Ruf"fle (?), v. t. [imp. & p. p. Ruffled (?); p. pr. & vb. n. Ruffling (?).] [From Ruff a plaited collar, a drum beat, a tumult: cf. OD. ruyffelen to wrinkle.]

1.

To make into a ruff; to draw or contract into puckers, plaits, or folds; to wrinkle.

2.

To furnish with ruffles; as, to ruffle a shirt.

3.

To oughen or disturb the surface of; to make uneven by agitation or commotion.

The fantastic revelries . . . that so often ruffled the placid bosom of the Nile. I. Taylor.

She smoothed the ruffled seas. Dryden.

4.

To erect in a ruff, as feathers.

[the swan] ruffles her pure cold plume. Tennyson.

5. Mil.

To beat with the ruff or ruffle, as a drum.

6.

To discompose; to agitate; to disturb.

These ruffle the tranquillity of the mind. Sir W. Hamilton.

But, ever after, the small violence done Rankled in him and ruffled all his heart. Tennyson.

7.

To throw into disorder or confusion.

Where best He might the ruffled foe infest. Hudibras.

8.

To throw together in a disorderly manner.

[R.]

I ruffled up falen leaves in heap. Chapman

To ruffle the feathers of, to exite the resentment of; to irritate.

 

© Webster 1913.


Ruf"fle (?), v. i. [Perhaps of different origin from ruffle to wrinkle; cf. OD. roffeln, roffen, to pander, LG. raffein, Dan. ruffer a pimp. Cf. Rufflan.]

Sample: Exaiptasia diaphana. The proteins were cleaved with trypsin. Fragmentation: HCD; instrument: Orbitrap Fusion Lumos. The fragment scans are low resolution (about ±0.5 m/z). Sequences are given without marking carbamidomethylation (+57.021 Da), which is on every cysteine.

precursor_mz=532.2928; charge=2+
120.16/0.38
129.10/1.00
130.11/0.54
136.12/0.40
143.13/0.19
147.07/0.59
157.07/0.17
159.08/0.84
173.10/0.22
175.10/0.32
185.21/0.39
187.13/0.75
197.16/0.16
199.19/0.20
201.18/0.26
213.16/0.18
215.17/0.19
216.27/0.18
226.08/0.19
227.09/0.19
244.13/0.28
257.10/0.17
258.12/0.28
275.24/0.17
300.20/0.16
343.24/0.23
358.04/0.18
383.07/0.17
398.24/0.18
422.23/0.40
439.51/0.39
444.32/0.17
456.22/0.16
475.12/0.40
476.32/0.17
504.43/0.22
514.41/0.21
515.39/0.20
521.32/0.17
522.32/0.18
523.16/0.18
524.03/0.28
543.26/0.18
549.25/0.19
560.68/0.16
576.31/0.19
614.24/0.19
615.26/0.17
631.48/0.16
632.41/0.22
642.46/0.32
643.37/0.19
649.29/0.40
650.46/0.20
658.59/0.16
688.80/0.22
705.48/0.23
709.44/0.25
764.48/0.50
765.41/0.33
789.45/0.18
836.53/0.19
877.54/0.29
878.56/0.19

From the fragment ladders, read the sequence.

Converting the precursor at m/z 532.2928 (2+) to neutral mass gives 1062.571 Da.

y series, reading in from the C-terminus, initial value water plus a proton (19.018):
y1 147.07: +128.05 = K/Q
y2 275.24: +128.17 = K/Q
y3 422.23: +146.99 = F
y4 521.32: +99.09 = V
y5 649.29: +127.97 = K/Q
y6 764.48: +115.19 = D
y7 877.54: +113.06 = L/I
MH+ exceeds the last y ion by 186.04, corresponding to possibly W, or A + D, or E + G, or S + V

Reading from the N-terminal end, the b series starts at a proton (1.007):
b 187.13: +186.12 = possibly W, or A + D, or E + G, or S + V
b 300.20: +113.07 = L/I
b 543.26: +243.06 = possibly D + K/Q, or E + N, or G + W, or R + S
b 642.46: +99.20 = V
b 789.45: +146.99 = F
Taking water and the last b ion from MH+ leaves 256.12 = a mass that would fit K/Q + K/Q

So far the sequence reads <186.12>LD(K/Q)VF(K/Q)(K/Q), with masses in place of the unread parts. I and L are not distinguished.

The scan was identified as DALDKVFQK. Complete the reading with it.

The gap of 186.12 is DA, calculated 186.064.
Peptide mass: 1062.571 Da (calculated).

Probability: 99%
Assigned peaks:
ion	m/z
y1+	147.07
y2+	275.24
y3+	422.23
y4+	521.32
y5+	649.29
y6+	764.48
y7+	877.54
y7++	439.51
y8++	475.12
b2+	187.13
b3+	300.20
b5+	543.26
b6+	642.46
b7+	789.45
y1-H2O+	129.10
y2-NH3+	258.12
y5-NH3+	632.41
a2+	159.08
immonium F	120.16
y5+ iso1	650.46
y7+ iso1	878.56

1.

To grow rough, boisterous, or turbulent.

[R.]

The night comes on, and the bleak winds Do sorely ruffle. Shak.

2.

To become disordered; to play loosely; to flutter.

On his right shoulder his thick mane reclined, Ruffles at speed, and dances in the wind. Dryden.

3.

To be rough; to jar; to be in contention; hence, to put on airs; to swagger.

They would ruffle with jurors. Bacon.

Gallants who ruffled in silk and embroidery. Sir W. Scott.

 

© Webster 1913.


Ruf"fle, n. [See Ruffle, v. t. & i.]

1.

That which is ruffled; specifically, a strip of lace, cambric, or other fine cloth, plaited or gathered on one edge or in the middle, and used as a trimming; a frill.

2.

A state of being ruffled or disturbed; disturbance; agitation; commotion; as, to put the mind in a ruffle.

3. Mil.

A low, vibrating beat of a drum, not so loud as a roll; -- called also ruff.

H. L. Scott.

4. Zool.

The connected series of large egg capsules, or oothecae, of any one of several species of American marine gastropods of the genus Fulgur. See Ootheca.

Ruffle of a boot, the top turned down, and scalloped or plaited.

Halliwell.

 

© Webster 1913.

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